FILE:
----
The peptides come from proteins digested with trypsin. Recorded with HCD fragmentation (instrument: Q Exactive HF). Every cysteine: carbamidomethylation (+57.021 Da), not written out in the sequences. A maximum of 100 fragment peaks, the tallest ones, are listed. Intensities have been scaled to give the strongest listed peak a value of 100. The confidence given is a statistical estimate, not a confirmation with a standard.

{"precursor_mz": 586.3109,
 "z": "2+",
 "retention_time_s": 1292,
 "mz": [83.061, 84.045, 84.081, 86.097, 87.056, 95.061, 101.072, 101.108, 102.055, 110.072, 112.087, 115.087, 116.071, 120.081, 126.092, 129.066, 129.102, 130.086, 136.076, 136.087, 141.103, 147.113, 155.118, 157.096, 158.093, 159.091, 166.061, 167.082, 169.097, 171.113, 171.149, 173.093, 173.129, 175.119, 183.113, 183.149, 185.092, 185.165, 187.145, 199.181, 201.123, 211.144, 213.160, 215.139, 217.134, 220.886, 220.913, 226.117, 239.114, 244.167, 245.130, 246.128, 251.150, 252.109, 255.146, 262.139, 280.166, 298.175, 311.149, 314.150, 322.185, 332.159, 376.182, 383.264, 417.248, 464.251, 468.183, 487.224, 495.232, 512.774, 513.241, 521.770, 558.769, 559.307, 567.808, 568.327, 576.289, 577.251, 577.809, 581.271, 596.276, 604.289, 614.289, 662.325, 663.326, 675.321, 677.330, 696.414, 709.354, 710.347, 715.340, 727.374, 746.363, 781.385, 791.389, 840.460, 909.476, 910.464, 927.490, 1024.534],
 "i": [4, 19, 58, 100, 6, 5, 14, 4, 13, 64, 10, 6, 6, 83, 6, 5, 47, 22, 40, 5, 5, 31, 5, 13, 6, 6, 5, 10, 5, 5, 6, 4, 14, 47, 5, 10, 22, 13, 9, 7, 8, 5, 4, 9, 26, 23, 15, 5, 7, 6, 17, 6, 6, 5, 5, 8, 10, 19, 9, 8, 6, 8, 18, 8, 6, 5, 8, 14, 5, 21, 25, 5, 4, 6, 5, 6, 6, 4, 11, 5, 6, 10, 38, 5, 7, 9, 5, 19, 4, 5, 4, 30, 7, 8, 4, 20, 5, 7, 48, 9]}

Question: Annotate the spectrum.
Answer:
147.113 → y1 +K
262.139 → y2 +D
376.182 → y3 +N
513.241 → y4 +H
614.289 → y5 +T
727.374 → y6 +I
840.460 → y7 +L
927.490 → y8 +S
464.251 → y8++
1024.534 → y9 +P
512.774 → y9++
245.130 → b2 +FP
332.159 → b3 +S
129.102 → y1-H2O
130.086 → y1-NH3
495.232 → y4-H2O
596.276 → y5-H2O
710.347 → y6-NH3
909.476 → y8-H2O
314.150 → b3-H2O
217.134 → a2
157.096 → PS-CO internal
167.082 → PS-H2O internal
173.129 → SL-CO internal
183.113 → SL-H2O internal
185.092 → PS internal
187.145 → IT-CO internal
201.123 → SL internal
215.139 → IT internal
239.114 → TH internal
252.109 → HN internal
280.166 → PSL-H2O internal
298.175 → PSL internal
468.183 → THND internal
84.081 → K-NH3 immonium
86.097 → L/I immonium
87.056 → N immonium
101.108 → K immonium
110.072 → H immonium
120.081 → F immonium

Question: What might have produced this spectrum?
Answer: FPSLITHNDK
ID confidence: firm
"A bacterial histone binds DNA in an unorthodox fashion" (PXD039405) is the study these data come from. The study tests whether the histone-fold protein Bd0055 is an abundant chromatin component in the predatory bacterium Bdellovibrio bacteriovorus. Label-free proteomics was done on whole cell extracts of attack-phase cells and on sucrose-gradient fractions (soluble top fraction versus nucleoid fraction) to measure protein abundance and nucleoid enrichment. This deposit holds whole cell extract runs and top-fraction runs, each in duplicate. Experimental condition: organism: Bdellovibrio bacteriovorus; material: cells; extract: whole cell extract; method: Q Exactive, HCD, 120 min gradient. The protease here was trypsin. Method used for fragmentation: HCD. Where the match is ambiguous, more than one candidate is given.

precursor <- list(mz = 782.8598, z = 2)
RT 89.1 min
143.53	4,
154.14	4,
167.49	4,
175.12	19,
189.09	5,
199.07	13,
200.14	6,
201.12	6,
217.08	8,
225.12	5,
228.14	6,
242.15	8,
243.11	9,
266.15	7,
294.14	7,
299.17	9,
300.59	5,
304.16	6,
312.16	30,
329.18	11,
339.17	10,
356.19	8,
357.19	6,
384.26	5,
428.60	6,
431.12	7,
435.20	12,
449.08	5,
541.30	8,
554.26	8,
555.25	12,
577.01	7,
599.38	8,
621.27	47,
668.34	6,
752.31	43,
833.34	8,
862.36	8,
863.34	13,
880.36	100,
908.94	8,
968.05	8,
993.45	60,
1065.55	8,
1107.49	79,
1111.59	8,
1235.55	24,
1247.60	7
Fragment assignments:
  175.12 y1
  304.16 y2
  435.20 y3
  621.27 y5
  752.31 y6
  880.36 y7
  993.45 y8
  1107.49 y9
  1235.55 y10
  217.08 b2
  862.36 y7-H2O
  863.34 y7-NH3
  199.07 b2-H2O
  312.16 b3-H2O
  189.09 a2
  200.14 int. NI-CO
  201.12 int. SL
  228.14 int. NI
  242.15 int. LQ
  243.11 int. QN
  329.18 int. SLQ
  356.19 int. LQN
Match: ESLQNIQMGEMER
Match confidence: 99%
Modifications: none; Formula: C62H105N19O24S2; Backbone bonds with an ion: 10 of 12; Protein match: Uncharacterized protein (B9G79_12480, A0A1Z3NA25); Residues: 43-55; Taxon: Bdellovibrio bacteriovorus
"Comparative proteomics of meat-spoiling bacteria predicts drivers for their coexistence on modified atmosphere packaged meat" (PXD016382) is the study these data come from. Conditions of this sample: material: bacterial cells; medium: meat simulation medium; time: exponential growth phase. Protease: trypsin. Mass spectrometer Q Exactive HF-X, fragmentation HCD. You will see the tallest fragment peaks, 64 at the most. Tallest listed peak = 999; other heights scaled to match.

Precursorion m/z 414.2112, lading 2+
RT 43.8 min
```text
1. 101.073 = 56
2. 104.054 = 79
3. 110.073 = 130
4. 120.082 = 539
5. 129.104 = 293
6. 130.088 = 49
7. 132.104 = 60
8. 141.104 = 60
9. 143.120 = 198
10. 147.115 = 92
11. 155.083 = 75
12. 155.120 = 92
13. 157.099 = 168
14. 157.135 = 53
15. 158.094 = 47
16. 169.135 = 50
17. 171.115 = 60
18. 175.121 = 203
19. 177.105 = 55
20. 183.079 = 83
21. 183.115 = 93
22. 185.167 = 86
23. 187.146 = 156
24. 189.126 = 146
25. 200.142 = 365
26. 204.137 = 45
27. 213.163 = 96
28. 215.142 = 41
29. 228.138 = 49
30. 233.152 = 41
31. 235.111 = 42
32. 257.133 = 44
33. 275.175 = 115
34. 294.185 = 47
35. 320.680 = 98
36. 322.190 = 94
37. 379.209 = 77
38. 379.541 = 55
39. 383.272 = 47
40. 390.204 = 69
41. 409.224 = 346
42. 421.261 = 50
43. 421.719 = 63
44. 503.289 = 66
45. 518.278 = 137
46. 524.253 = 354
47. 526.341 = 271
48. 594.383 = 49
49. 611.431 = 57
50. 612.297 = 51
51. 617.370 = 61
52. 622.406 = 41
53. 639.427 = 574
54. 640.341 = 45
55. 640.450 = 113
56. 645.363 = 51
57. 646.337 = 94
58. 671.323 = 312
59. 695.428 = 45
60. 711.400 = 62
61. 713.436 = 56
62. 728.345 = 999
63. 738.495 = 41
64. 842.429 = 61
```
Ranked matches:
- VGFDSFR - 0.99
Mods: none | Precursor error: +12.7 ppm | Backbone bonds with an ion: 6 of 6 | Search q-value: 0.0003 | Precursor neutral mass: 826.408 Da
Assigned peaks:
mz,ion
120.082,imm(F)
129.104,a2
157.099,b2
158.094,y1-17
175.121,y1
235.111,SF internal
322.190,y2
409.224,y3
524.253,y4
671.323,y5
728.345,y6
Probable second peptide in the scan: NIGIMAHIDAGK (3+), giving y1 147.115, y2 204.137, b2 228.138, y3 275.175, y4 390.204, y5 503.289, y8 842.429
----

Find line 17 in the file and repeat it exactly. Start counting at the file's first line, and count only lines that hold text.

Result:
464.251 → y8++